6.   How the American Revolutionary War was a European Battle
...England 6. Name 2 influential European leaders during the American Revolution King George, Lord Cornwallis, General Howe, Count de Rochambeau, Baron Von Steuben, Tho as Gage, Tadeusz Kosciuszko, Bernardo de Galvez 7. Name 2 influential American leaders during the American Revolution Ben Franklin, Thomas Jefferson, John Adams, George Washington 8. Name 1 turning point during the American Revolution Crossing of the Delaware Battle of Saratoga 9. What was the inspiration behind the Declaration of Independence? The Age of Enlightenment - John Locke, Thomas Hobbs, Montesque 10. How did the American Revolution impact/ins...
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    Grade Level: 9-12

  7.   The "Write" Stuff: Strategies and Conventions for Expository Writing
...RS History Topics 1. Write a letter to Socrates to explain your view of what wisdom truly is. 2. Write a letter to Alexander the Great to either commend or reproach his style of conquest. 3. Write a letter to Julius Caesar to either commend or reproach his style of rule. 4. Write a letter to either Thomas Hobbes or John Locke to explain your ideas of human nature. 5. Write a letter to Thomas Jefferson to state what you believe the natural rights of man are. 6. Write a letter of sympathy to the family of Marie Antoinette. 7. Write a letter to James Watt to thank him for his developments in steam power. 8. Write a lette...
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    Grade Level: 6-8

  8.   Enlighten Me
...covery filled trip back to the Age of Enlightenment. The great `thinkers' and their ideas guide us on our to journey to better understand the movement that laid the groundwork for the American and French Revolutions. This unit uncovers the basis of natural rights, and search for reason. Join Locke, Hobbes, and Montesquieu as they watch their ideas inspire Jefferson and the birth of a new nation. OVERVIEW A. Concept Objectives 1. Students understand that societies are diverse and have changed over time. (Colorado State History Standard 3) 2. Students understand how science, technology, and economic activity have develo...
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    Grade Level: 6-8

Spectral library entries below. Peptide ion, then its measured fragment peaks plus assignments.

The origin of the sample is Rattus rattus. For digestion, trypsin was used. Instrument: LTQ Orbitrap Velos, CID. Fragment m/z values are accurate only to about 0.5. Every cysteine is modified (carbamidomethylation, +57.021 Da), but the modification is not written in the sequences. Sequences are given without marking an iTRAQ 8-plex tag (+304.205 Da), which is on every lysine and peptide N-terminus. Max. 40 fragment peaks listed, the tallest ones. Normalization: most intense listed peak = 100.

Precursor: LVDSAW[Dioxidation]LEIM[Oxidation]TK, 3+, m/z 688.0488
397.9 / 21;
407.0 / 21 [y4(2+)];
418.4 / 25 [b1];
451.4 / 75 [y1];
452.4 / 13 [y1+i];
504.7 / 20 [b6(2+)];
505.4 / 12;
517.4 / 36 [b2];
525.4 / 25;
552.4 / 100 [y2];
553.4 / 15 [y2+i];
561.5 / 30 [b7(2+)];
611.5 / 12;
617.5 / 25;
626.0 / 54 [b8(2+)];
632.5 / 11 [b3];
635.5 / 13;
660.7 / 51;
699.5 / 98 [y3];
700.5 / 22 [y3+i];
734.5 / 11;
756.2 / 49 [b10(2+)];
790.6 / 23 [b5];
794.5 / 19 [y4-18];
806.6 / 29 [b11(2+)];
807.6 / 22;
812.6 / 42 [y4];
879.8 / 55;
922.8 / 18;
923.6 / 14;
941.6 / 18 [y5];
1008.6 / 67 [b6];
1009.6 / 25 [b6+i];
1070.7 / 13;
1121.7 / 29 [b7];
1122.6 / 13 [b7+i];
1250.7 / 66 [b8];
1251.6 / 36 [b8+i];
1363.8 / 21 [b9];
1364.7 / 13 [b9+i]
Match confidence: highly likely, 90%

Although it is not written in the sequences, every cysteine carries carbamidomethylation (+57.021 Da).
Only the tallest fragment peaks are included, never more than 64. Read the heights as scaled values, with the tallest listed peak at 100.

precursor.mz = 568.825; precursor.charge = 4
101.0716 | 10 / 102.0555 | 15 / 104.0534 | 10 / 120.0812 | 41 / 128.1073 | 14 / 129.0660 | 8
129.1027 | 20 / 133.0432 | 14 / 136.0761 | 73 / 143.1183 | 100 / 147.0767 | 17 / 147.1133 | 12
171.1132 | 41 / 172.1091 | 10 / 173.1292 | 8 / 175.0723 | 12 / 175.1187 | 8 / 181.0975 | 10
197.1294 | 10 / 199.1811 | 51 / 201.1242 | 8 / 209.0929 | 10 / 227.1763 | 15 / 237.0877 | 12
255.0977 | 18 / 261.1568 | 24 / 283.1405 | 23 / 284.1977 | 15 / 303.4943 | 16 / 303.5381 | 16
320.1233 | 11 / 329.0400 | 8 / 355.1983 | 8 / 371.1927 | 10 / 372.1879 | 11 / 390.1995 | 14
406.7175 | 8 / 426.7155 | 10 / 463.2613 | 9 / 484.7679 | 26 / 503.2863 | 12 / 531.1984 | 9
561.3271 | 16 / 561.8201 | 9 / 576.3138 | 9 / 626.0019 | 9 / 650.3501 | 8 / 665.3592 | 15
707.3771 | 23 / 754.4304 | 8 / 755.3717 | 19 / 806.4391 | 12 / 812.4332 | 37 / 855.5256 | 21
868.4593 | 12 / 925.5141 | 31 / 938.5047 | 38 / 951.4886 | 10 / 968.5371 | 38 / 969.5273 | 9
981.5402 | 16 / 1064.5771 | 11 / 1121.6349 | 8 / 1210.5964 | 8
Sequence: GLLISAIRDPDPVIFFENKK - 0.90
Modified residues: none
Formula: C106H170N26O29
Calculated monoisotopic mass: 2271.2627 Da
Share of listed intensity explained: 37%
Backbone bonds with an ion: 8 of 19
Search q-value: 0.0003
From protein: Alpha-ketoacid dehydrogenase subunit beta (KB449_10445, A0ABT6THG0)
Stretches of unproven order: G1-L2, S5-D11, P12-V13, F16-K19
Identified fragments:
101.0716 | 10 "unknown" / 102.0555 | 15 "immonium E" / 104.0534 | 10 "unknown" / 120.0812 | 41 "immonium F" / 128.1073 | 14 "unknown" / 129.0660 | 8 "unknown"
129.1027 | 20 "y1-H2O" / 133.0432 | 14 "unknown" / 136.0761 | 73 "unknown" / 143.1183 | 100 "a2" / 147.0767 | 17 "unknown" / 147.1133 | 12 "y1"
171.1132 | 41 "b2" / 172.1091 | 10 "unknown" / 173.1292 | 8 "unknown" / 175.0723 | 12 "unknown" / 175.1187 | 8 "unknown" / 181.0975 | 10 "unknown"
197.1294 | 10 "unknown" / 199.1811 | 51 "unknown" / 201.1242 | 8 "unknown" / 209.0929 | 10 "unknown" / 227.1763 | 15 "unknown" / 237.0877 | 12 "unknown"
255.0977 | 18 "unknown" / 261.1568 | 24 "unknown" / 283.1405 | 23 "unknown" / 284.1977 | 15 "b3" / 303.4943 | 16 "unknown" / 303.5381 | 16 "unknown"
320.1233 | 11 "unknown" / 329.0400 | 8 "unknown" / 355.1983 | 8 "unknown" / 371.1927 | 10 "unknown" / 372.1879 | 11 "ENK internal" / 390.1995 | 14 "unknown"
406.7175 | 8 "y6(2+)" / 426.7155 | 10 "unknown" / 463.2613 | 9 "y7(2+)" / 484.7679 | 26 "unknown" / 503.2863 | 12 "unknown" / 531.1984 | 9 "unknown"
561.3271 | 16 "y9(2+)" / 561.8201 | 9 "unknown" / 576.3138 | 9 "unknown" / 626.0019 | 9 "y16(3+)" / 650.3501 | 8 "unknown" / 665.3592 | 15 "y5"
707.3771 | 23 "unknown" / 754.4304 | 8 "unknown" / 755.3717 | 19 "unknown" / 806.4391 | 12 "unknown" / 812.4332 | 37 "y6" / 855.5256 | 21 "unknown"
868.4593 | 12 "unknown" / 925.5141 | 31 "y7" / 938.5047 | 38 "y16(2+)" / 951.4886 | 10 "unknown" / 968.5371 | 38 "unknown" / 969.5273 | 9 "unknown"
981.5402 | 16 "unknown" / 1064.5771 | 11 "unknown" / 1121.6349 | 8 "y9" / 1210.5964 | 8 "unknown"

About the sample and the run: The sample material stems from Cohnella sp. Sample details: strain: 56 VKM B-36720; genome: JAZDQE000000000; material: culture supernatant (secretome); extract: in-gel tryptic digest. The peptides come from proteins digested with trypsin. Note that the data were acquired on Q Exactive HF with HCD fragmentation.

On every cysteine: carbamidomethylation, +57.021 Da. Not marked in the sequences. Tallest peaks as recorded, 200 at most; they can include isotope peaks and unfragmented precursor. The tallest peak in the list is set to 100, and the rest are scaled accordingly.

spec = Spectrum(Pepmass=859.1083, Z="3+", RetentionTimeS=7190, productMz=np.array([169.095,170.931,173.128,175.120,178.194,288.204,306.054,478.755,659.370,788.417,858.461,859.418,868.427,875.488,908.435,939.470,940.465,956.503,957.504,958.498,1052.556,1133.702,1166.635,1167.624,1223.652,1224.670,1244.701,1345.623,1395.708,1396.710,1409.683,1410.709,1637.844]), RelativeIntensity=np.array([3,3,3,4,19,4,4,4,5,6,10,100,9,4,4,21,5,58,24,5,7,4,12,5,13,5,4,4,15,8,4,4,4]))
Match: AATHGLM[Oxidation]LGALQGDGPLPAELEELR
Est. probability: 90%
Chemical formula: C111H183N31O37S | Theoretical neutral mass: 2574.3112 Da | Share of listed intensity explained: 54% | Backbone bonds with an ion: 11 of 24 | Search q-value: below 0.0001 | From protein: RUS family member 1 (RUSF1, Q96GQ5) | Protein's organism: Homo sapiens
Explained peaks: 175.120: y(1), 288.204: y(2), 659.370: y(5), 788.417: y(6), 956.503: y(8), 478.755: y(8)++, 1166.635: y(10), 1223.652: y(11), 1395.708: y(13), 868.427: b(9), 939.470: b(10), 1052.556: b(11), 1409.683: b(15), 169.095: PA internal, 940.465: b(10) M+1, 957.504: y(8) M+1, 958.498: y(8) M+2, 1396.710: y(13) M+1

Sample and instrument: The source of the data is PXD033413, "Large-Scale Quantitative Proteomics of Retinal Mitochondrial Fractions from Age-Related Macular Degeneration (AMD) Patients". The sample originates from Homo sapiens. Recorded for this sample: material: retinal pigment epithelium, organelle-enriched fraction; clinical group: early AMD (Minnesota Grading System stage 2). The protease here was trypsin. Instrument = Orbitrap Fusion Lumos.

9.   Muhammad: Legacy of Prophet - The "Constitution of Madinah" and the Mayflower Compact
...ng, the religious and secular governance of the colony to be in effect indistinguishable. This contract was based upon the original Biblical covenant between God and the Israelites. But it also reflected early17th-century social-contract theory, which was later to receive such notable expression in Thomas Hobbes' Leviathan (1655) and Locke's Treatise of Civil Government (1690). "What was remarkable about this particular contract was that it was not between a servant and a master, or a people and a king, but between a group of like-minded individuals and each other, with God as a witness and a symbolic co-signatory. It...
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    Grade Level: 9-12

  10.   The Enlightenment Tea Party
...TO TAKE BEFORE TEACHING THIS LESSON: Decide which five Enlightenment thinkers you want to use in the lesson. The instructions and handouts below are written for use with Locke, Voltaire, Montesquieu, Jefferson, and Rousseau, but you could substitute any of those for Benjamin Franklin, George Mason, Thomas Hobbes, Thomas Paine, or others. If you decide to include more or other philosophers, be sure to update the handouts before you distribute them. Make name cards for each of the individuals you select - enough for each student assigned to that thinker to have one. See sample to copy and fold at the end of this lesson...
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    Grade Level: 6-12